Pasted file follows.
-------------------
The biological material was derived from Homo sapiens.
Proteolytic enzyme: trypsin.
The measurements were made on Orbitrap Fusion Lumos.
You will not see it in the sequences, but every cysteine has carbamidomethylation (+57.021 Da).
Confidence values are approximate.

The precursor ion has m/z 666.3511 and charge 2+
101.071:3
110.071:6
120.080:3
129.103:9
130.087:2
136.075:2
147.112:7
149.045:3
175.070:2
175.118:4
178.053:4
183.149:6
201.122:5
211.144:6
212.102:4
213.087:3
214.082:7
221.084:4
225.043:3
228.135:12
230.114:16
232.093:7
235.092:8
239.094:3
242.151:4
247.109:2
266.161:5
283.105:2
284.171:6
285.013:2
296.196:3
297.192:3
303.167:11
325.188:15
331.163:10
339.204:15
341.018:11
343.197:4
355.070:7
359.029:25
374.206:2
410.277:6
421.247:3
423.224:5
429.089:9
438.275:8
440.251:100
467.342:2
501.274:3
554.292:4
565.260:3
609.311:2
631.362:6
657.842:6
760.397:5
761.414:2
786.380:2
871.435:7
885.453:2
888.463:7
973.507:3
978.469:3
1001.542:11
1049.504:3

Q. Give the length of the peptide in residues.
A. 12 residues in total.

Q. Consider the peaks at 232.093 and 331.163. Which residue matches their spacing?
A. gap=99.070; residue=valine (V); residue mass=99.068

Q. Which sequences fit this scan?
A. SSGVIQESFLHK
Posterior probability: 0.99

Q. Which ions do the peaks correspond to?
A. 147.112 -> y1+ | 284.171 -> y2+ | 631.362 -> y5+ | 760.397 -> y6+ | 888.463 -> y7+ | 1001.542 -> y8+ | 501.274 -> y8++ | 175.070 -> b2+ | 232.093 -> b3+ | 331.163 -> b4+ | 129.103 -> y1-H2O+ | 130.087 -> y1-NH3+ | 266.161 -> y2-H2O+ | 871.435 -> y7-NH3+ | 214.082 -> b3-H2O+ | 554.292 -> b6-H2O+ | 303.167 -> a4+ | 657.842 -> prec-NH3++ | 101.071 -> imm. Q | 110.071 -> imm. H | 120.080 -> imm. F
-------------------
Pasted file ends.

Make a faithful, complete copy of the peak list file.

The biological material was derived from Homo sapiens.
Proteolytic enzyme: trypsin.
The measurements were made on Orbitrap Fusion Lumos.
You will not see it in the sequences, but every cysteine has carbamidomethylation (+57.021 Da).
Confidence values are approximate.

The precursor ion has m/z 666.3511 and charge 2+
101.071:3
110.071:6
120.080:3
129.103:9
130.087:2
136.075:2
147.112:7
149.045:3
175.070:2
175.118:4
178.053:4
183.149:6
201.122:5
211.144:6
212.102:4
213.087:3
214.082:7
221.084:4
225.043:3
228.135:12
230.114:16
232.093:7
235.092:8
239.094:3
242.151:4
247.109:2
266.161:5
283.105:2
284.171:6
285.013:2
296.196:3
297.192:3
303.167:11
325.188:15
331.163:10
339.204:15
341.018:11
343.197:4
355.070:7
359.029:25
374.206:2
410.277:6
421.247:3
423.224:5
429.089:9
438.275:8
440.251:100
467.342:2
501.274:3
554.292:4
565.260:3
609.311:2
631.362:6
657.842:6
760.397:5
761.414:2
786.380:2
871.435:7
885.453:2
888.463:7
973.507:3
978.469:3
1001.542:11
1049.504:3

Q. Give the length of the peptide in residues.
A. 12 residues in total.

Q. Consider the peaks at 232.093 and 331.163. Which residue matches their spacing?
A. gap=99.070; residue=valine (V); residue mass=99.068

Q. Which sequences fit this scan?
A. SSGVIQESFLHK
Posterior probability: 0.99

Q. Which ions do the peaks correspond to?
A. 147.112 -> y1+ | 284.171 -> y2+ | 631.362 -> y5+ | 760.397 -> y6+ | 888.463 -> y7+ | 1001.542 -> y8+ | 501.274 -> y8++ | 175.070 -> b2+ | 232.093 -> b3+ | 331.163 -> b4+ | 129.103 -> y1-H2O+ | 130.087 -> y1-NH3+ | 266.161 -> y2-H2O+ | 871.435 -> y7-NH3+ | 214.082 -> b3-H2O+ | 554.292 -> b6-H2O+ | 303.167 -> a4+ | 657.842 -> prec-NH3++ | 101.071 -> imm. Q | 110.071 -> imm. H | 120.080 -> imm. F